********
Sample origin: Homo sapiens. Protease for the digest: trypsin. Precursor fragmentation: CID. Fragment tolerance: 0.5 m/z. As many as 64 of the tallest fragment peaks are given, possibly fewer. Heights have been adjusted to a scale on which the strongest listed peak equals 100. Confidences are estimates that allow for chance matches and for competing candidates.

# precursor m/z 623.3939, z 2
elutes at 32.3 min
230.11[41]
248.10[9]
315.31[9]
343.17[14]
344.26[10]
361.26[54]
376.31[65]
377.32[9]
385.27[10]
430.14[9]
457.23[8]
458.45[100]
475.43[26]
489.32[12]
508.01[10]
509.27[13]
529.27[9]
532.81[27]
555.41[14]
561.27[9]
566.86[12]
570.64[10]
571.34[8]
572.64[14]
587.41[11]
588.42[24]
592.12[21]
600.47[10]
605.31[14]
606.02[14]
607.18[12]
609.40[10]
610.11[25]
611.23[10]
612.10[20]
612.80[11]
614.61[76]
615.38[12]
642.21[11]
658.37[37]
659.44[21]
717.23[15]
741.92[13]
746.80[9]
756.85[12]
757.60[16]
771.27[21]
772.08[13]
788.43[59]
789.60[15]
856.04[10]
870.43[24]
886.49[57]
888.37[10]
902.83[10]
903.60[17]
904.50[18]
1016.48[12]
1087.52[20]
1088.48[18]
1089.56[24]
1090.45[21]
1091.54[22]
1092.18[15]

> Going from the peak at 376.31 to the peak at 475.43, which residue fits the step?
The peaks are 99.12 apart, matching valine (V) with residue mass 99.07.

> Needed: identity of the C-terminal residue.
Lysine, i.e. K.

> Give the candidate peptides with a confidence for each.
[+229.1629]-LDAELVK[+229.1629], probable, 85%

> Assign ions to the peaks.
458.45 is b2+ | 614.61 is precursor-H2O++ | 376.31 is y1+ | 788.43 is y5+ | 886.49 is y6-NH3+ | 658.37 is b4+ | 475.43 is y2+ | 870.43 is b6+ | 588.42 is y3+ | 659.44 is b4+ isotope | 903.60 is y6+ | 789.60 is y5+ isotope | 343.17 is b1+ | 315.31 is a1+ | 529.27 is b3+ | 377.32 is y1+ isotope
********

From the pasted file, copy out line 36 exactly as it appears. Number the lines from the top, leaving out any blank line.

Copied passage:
610.11[25]